|Publication number||US4881800 A|
|Application number||US 07/194,367|
|Publication date||Nov 21, 1989|
|Filing date||May 16, 1988|
|Priority date||May 16, 1988|
|Also published as||CA1328912C|
|Publication number||07194367, 194367, US 4881800 A, US 4881800A, US-A-4881800, US4881800 A, US4881800A|
|Inventors||Charles R. Fuchs, David A. Haessig, Jr., David L. Heckathorn, Jordan S. Kass, Peter Lindsay, Joseph J. Volpe|
|Original Assignee||Plessey Electronic Systems Corp.|
|Export Citation||BiBTeX, EndNote, RefMan|
|Patent Citations (6), Non-Patent Citations (2), Referenced by (16), Classifications (8), Legal Events (5)|
|External Links: USPTO, USPTO Assignment, Espacenet|
The present invention relates to a mirror stabilization subassembly for an optical system.
A vehicle such as an F-16 fighter aircraft in flight will vibrate, to some small degree, in response to aerodynamic and dynamic loads which excite the various bending modes of the vehicle. Equipment attached to the vehicle is subjected to this same vibration and it is necessary in some cases therefore to isolate this equipment or a variable associated with this equipment from the vibration in order to improve the performance of the equipment. In an optical system (the type of system to which the present invention applies) vehicle vibrations cause the optical image to blur and/or appear jittery. One feature of the present invention is that it stabilizes the image being captured by equipment mounted on a vibrating surface. This is accomplished by controlling the orientation of a mirror so as to reduce the unwanted motion of the image. Previous optical systems used fixed mirrors and slow response servo control systems having limited performance for reducing vibration.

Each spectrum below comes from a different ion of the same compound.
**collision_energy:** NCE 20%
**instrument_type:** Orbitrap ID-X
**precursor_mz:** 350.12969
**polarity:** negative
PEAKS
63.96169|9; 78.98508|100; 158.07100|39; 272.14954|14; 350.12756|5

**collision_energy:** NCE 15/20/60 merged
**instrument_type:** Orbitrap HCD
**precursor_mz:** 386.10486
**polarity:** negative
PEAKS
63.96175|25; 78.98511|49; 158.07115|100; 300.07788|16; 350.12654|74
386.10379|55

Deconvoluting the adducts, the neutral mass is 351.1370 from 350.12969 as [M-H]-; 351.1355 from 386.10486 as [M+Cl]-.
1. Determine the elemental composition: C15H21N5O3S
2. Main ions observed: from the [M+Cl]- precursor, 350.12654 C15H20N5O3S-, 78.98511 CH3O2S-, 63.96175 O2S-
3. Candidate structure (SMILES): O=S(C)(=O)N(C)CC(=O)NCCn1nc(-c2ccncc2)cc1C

The present invention, a two axis image stabilizer, was developed as part of a subsystem of an image capture and display system designed to give an aircraft pilot an enhanced visual capability. (The present invention is not limited to that application, however.) The image being captured by this system is displayed on a screen attached to the pilot's helmet. Two gimbals are used to effect large changes in the orientation of the line-of-sight (LOS), i.e., the vector normal to and passing through the center of the image being captured by the system. The position of the pilot's helmet relative to the cockpit is a measurement which serves as a a command input to a control system which causes the system's LOS to track the pilot's LOS. In this way the optical system thereby provides proper registration between the pilot's normal image and the image displayed on the screen on his helmet.
The purpose of the present invention, the image stabilization subsystem, is to reduce (i.e., reject) image blurring vibrations from the LOS, thereby greatly improving the quality of the image being captured. However, at the same time, the stabilization subsystem cannot degrade the main purpose of the total system, which is to cause the system's LOS to track the pilot's LOS. The stabilization subsystem must therefore accomplish two tasks simultaneously, i.e., rejecting vibrations while tracking pilot LOS motion. This is accomplished by defining frequency regimes in which these two types of motion reside. Vehicle vibrations are those motions that fall in the high frequency regime (i.e., above 5Hz) and pilot helmet motions are those motions that fall in the low frequency regime (i.e., below 5Hz).